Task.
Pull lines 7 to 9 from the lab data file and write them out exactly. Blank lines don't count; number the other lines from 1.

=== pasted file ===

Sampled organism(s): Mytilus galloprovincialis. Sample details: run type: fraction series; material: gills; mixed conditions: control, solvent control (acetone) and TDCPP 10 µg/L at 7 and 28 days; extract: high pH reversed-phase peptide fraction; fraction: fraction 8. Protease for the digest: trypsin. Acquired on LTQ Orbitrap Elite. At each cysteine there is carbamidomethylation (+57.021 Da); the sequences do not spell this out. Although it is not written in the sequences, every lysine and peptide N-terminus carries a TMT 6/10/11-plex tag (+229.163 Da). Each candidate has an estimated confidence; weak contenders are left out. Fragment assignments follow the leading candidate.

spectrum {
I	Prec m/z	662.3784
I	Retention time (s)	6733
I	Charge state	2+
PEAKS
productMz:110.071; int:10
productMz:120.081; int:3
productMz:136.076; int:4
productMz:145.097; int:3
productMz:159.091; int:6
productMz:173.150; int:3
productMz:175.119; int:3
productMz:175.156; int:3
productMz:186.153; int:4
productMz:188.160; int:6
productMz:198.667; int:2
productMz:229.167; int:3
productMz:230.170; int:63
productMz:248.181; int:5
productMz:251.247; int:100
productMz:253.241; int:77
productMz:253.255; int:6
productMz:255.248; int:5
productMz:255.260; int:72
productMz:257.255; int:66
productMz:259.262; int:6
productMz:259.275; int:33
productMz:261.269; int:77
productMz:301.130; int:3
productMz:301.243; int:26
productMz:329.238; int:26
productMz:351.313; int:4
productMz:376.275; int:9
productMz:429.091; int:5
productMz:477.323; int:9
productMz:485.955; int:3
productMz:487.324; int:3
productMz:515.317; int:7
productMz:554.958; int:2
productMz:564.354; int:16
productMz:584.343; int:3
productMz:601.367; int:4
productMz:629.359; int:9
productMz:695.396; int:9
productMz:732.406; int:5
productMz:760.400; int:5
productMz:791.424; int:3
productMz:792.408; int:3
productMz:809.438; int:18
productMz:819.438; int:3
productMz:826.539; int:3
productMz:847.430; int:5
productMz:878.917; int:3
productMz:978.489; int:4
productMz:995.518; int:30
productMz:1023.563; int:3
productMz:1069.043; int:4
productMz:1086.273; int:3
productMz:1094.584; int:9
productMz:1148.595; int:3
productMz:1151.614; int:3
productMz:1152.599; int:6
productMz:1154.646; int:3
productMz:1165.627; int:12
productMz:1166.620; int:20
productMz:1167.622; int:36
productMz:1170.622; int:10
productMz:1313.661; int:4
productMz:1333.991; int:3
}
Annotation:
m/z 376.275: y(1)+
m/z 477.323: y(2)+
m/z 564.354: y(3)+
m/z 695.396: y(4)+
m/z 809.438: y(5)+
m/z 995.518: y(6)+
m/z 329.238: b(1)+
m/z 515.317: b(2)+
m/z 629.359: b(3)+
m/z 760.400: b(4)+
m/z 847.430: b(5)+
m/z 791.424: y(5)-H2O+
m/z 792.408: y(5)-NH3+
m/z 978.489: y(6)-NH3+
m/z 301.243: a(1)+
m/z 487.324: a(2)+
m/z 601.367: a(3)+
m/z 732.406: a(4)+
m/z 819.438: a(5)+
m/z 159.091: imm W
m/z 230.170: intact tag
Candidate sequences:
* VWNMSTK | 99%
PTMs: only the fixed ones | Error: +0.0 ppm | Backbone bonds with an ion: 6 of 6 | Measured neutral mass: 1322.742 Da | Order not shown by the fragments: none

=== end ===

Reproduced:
productMz:110.071; int:10
productMz:120.081; int:3
productMz:136.076; int:4